I’ve heard from many sources over the years about how important it is to challenge yourself with writing outside your normal format or genre. One of the best ways to do that is to enter a writing contest. The obvious advantage, aside from winning and getting a cool writing credit, is that you’re usually going to get some feedback on your writing from an unbiased professional. There are other advantages: you get practice working under a deadline and you learn writing to a particular theme or wordcount. But that feedback is the most important part.
I entered the Tulsa Nightwriters annual flash fiction contest this year, one of 18 entries. The story prompt: “Which box should she check?” and we only had 500 words to craft a story. That’s a special challenge for me, as I tend to get pretty wordy. You can’t be wordy with flash fiction. It’s got to be some of your tightest writing. But I had a story pop into my head, so I entered my first writing contest.
I wasn’t exactly petrified, but I was more than a little anxious. I know the quality of writers we have at TNW. Some have a dozen books published. They’re all great writers, and here I was, a new member, and a newish writer, without a lot of education or training in the craft. Did I say without a lot? More like none, other than a high-school education that was way too long ago. Who was I to think I could write? Never mind that I’m published now, by a real live publisher. Wasn’t I just putting on airs to think I could beat any of these professionals?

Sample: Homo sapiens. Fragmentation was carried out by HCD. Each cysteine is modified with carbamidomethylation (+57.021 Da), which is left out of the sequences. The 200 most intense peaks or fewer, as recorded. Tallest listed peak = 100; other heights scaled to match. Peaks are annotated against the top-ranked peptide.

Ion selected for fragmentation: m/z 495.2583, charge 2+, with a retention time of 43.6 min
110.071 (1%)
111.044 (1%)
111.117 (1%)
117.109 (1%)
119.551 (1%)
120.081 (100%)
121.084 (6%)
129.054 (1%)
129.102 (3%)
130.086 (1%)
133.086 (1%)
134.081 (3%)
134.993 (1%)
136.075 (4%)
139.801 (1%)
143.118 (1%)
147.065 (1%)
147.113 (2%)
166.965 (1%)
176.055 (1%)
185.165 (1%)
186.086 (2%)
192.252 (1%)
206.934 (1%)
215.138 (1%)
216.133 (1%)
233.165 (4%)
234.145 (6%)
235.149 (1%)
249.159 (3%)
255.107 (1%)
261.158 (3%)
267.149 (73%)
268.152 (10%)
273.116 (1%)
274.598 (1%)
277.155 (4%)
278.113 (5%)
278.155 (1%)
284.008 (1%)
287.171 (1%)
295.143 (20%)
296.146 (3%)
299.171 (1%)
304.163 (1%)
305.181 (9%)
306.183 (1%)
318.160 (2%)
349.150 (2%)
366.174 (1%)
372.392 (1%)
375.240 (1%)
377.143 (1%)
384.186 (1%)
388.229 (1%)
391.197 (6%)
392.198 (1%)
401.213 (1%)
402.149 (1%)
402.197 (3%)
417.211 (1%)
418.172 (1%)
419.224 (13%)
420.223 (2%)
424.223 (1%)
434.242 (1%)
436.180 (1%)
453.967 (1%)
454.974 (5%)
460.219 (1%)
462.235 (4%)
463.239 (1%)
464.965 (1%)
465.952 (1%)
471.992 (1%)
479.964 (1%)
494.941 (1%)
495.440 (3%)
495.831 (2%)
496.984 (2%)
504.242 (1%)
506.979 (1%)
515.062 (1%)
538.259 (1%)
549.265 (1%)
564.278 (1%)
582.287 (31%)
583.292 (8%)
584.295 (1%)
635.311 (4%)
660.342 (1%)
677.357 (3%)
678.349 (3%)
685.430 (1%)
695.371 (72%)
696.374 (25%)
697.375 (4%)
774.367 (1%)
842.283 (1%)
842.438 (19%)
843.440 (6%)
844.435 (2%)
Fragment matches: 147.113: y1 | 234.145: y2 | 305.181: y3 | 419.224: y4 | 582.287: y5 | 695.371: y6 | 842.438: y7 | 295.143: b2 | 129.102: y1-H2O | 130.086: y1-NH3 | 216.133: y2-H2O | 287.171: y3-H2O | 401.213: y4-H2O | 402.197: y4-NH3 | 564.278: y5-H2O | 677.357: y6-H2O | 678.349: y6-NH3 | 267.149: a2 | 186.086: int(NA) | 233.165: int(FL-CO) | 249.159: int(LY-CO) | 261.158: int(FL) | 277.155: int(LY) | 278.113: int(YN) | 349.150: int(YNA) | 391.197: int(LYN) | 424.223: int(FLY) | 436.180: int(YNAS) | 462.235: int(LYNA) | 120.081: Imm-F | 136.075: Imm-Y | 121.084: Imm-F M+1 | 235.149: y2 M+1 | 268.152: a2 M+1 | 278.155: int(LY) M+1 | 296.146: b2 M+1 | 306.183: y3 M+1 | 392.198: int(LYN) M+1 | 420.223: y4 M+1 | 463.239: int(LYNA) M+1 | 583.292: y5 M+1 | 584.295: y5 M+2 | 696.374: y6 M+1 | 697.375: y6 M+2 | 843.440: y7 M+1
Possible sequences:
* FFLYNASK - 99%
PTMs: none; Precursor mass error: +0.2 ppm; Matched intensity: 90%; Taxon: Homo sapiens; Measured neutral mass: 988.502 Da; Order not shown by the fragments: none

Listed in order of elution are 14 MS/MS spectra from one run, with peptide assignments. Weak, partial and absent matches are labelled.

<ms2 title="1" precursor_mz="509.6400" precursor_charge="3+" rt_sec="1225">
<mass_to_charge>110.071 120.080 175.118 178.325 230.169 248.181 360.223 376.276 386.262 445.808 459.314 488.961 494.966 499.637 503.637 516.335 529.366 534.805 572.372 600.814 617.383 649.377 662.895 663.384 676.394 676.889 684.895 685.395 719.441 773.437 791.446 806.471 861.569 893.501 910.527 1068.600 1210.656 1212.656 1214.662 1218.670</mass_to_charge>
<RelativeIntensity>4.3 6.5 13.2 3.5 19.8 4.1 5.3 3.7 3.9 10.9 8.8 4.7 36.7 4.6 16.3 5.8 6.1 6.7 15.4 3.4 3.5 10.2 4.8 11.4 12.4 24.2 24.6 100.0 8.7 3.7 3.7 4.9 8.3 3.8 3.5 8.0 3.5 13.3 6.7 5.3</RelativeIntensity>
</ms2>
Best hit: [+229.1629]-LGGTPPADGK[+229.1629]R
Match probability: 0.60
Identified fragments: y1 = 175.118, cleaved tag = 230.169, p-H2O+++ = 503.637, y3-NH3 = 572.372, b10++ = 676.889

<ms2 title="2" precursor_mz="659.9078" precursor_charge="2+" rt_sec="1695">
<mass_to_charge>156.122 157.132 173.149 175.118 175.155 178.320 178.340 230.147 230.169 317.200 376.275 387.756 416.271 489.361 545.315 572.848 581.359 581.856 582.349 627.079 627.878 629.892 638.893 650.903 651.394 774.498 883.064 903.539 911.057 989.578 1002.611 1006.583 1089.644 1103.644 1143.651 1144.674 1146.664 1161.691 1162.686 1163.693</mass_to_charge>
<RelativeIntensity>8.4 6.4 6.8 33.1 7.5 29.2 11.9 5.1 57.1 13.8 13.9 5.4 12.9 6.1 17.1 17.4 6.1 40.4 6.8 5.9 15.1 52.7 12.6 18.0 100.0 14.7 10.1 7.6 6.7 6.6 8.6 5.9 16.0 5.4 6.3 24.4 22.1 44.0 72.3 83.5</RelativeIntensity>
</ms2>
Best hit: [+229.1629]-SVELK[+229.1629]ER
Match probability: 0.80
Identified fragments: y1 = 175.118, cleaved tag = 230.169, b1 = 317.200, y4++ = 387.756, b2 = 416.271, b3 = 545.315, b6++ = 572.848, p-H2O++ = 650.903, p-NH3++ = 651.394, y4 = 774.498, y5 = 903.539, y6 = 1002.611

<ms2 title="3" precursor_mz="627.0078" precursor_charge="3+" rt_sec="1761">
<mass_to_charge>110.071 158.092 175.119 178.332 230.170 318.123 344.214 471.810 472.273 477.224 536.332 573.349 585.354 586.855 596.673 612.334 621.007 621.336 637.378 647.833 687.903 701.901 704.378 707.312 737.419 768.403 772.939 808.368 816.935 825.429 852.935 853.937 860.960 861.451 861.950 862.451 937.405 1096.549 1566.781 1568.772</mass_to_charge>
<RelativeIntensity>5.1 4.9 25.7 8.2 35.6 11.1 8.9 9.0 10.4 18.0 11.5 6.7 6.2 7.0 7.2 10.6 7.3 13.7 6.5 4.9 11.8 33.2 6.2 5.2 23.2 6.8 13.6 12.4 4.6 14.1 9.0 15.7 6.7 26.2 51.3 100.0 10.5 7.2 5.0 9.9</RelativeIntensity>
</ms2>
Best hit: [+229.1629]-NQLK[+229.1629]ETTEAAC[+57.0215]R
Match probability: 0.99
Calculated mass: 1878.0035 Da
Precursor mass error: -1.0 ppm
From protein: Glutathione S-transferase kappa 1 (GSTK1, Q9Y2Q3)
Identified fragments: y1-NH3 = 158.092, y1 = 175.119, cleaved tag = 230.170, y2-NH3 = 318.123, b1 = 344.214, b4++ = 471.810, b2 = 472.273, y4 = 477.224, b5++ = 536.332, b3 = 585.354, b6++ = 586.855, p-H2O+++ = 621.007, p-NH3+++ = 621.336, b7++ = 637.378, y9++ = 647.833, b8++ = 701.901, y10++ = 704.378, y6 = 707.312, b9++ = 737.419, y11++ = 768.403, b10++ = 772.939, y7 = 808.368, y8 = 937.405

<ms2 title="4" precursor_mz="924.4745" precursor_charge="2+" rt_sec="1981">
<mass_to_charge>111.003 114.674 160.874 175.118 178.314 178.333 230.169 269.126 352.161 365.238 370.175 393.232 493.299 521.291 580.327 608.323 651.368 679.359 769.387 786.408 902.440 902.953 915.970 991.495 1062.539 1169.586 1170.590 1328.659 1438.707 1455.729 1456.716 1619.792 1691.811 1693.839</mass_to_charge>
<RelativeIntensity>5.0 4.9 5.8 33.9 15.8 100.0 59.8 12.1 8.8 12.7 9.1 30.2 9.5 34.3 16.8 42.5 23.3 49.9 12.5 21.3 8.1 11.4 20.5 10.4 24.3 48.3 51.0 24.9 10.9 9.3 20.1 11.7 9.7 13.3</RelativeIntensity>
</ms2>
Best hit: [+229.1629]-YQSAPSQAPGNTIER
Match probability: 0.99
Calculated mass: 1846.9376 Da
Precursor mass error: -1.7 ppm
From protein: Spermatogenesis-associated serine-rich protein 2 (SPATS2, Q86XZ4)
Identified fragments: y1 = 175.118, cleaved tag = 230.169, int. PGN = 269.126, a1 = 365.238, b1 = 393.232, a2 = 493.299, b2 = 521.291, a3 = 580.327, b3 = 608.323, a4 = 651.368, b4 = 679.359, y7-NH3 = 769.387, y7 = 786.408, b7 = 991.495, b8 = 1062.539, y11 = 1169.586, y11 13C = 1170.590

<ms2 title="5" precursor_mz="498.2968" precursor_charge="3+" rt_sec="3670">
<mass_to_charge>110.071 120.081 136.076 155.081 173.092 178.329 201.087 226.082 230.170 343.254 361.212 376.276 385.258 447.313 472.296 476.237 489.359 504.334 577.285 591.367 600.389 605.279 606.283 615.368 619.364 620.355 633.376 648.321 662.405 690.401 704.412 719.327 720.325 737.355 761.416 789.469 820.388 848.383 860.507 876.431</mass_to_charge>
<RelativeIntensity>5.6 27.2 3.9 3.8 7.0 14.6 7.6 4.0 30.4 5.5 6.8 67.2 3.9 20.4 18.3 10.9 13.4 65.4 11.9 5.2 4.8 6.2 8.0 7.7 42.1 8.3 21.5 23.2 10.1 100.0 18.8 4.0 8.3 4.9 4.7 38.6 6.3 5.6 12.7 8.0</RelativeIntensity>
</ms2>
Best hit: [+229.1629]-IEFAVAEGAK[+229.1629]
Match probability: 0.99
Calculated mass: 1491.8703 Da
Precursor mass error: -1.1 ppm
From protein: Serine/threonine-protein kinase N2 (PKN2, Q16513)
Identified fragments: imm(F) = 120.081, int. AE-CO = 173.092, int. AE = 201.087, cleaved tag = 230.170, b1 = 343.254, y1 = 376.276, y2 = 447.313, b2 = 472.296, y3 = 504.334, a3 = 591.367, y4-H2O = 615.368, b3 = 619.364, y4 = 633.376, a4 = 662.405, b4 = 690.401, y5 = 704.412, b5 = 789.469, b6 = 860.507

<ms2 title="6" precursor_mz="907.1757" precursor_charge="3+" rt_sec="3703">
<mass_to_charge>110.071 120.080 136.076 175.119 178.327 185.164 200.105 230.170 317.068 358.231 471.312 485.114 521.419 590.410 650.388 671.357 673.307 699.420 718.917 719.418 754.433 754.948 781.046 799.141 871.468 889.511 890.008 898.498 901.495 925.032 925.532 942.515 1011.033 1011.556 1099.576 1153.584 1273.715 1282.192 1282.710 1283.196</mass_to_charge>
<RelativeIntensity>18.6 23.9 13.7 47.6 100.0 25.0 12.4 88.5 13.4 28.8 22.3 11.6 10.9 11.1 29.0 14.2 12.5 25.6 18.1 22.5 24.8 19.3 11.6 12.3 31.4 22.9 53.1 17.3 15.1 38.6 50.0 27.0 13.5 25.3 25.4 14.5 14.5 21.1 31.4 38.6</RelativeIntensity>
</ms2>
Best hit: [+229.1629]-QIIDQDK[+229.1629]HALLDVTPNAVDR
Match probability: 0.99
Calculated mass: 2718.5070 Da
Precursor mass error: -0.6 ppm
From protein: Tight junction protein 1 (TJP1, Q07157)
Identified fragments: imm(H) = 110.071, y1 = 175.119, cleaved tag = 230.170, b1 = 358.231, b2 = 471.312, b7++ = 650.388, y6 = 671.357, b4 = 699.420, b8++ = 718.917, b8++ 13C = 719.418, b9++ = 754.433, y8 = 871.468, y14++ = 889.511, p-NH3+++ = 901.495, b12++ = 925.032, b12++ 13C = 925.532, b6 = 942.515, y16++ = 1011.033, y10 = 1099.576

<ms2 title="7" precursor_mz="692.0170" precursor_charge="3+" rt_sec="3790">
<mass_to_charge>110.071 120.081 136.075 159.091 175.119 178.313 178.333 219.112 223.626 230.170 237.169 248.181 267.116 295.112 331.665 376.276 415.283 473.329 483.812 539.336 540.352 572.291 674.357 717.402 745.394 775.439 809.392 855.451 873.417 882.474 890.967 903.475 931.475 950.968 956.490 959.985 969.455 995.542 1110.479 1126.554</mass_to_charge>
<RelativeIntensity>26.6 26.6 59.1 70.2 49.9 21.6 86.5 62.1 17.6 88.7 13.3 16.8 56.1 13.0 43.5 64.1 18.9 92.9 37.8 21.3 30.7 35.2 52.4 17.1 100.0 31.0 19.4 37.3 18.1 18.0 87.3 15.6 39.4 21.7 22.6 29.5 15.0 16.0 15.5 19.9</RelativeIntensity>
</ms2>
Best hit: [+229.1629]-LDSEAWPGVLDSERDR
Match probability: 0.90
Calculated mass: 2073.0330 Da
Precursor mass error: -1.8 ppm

I didn’t win, and the feedback I got was only 44 words. But I learned a lot from the evaluation. I maxed out the “Style; Voice; five senses” and “Grammar, POV, typography spelling” categories at 20 points each. I also scored well in Character Development (18/20) and Setting In First Paragraph (15/20).
I only scored 10 points on the Ending category though, and the feedback explained that I didn’t wrap things up well, so the judge didn’t quite understand the ending of the story. For that matter, I realized they didn’t quite understand the rest of the story. That means I need to make better use of my words, and that maybe I shouldn’t sweat running closer to the wordcount limit. I still had 136 words left on this one.
The best part though was the last thirteen words.
“You are a good writer with a RARE great imagination. Keep on writing.”
That was amazing to read. For a writer, there’s nothing better than hearing someone tell you you’ve got talent. Except maybe selling books.
The rest of the evaluation gives me something to work on, something to reach for. I do much better when I’ve got a target. And as TNW President Jim Laughter regularly points out, there’s nothing stopping you from polishing a story that didn’t win one contest, and entering it in another. So that’s what I’m going to do: polish this story, and enter it elsewhere.
Because as scary as it is to put my work out there and ask for critique, I still love telling someone’s story.